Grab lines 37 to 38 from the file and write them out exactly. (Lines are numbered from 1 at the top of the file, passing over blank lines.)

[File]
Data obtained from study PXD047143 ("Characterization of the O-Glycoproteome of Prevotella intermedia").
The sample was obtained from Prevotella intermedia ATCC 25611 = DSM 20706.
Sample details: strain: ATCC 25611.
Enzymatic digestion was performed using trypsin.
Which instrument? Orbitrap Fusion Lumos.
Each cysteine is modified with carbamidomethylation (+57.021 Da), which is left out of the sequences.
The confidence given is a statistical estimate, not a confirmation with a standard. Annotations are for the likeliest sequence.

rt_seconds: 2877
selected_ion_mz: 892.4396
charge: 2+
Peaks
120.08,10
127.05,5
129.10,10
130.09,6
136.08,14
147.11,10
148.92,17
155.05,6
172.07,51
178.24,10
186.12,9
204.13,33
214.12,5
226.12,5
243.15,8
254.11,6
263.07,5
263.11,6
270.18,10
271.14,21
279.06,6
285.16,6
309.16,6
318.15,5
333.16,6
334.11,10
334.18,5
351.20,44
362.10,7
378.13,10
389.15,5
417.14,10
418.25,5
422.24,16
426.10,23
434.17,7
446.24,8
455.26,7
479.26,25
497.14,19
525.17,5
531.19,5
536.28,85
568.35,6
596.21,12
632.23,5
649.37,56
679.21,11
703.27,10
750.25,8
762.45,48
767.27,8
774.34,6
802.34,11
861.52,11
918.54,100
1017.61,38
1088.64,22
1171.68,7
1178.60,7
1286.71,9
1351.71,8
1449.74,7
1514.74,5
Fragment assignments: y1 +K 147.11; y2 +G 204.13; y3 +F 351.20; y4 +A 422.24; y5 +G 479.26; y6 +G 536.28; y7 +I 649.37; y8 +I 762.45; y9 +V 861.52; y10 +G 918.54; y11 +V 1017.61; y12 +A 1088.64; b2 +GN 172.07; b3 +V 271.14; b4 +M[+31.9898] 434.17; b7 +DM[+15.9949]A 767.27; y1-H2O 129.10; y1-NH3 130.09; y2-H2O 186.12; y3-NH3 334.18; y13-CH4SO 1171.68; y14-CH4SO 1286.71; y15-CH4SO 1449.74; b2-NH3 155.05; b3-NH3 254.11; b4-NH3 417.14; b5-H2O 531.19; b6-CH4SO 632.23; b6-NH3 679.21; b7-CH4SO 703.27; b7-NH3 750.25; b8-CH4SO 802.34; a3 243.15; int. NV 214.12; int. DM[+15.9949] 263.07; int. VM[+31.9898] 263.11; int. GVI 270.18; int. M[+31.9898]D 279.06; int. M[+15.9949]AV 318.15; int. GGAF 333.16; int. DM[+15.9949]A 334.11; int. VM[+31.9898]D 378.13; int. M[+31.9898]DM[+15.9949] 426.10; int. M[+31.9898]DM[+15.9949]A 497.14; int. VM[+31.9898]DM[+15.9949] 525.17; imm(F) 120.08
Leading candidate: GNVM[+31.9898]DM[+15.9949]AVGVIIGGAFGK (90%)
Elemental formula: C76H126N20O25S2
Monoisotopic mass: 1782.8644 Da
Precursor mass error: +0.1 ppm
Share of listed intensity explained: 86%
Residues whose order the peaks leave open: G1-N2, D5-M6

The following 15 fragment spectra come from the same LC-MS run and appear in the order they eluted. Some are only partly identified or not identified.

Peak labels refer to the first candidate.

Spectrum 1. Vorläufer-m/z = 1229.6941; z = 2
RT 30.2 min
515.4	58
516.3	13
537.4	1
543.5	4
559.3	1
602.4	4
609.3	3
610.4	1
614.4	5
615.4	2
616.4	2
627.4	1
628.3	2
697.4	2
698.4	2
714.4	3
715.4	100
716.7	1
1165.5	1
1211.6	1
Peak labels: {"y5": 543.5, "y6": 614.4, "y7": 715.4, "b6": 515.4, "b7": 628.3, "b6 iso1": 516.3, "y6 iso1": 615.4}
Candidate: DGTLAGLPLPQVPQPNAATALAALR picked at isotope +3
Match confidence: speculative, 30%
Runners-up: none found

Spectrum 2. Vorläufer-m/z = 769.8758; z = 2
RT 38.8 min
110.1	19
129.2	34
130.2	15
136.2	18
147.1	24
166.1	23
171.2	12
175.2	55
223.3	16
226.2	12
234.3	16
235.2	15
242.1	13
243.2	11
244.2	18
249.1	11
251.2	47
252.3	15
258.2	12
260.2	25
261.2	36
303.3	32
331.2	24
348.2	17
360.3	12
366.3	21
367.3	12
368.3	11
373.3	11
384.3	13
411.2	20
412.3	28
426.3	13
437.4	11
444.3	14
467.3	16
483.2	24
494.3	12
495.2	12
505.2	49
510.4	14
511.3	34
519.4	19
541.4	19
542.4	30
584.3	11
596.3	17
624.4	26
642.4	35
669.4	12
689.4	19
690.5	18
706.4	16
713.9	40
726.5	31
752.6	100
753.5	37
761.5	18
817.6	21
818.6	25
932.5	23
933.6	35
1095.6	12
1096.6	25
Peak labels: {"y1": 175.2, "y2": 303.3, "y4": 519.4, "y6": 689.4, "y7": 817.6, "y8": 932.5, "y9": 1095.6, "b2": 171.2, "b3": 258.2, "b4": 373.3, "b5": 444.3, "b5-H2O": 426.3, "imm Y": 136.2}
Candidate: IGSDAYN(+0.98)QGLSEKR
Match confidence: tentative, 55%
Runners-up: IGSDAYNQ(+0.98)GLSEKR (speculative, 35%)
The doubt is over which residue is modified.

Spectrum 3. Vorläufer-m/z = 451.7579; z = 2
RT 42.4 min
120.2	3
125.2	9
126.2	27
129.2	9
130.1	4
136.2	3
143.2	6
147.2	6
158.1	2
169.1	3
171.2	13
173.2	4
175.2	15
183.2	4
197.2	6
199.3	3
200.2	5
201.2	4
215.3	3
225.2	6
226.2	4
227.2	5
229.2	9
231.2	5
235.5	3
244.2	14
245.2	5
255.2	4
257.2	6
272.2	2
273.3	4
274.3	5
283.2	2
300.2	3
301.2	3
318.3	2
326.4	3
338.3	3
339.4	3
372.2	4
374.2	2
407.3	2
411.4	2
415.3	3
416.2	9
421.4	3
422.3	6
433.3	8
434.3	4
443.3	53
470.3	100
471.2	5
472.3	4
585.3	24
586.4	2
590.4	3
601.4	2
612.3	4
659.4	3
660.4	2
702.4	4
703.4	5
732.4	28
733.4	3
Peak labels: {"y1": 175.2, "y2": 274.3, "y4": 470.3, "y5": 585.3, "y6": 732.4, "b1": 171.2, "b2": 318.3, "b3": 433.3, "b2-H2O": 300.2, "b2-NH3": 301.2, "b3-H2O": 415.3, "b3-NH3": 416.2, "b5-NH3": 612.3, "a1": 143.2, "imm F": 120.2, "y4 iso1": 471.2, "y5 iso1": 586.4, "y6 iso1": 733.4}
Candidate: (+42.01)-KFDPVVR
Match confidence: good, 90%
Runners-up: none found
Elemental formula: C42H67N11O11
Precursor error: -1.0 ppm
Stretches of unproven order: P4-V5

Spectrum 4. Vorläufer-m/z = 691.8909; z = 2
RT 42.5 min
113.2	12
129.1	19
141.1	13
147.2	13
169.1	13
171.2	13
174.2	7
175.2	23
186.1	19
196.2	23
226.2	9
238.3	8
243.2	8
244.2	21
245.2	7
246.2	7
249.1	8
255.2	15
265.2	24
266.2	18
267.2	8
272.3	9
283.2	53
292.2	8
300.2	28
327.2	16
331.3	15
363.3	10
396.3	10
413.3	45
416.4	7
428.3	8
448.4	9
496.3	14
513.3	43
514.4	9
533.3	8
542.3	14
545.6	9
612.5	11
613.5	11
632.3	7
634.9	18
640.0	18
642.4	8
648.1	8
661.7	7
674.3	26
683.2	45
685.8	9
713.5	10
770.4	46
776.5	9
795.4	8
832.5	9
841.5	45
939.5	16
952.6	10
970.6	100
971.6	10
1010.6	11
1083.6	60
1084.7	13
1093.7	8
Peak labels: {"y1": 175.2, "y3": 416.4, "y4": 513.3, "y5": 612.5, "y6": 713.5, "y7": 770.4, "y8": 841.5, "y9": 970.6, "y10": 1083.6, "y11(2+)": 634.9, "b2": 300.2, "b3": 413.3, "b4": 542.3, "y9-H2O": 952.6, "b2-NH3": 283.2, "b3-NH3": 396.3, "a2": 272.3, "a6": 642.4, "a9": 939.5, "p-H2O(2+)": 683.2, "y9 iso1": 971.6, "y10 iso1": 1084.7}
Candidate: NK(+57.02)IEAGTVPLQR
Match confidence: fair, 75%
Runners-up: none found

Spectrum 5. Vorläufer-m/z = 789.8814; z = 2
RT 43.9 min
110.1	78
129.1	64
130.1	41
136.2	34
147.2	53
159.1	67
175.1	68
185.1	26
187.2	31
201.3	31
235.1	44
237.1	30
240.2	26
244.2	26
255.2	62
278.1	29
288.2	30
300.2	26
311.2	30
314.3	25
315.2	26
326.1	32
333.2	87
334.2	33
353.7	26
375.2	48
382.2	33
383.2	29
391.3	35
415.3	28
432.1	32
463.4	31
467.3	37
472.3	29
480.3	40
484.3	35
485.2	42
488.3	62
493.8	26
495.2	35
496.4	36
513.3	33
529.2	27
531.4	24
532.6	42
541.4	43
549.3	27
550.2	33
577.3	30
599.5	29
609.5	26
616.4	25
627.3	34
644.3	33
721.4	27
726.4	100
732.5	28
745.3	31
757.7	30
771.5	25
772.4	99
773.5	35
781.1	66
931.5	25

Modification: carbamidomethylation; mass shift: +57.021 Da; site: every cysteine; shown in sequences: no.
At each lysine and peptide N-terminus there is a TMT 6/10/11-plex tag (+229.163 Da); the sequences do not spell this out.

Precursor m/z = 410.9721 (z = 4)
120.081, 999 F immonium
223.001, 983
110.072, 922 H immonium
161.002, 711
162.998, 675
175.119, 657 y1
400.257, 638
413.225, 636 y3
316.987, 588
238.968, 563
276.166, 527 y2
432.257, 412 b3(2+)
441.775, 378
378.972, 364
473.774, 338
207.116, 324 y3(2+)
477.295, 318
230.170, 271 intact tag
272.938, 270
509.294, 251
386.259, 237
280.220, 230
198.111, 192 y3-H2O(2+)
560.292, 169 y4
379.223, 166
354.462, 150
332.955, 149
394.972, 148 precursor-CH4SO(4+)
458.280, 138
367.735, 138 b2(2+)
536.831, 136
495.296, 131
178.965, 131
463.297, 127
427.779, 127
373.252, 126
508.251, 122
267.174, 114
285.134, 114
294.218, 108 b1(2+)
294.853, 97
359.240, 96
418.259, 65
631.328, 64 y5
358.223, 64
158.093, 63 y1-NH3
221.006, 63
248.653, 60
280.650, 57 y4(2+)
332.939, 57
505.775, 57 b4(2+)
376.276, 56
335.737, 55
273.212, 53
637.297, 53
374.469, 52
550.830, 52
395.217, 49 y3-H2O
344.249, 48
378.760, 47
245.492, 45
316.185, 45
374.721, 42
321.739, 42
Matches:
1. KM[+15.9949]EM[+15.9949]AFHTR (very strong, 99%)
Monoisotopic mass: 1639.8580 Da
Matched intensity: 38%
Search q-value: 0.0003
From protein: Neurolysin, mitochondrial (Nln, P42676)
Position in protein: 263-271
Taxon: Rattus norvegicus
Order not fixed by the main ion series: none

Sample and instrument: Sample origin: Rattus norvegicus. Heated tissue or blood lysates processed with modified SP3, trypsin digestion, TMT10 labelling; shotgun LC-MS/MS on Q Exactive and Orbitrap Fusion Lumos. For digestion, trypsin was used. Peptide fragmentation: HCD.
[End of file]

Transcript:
334.11,10
334.18,5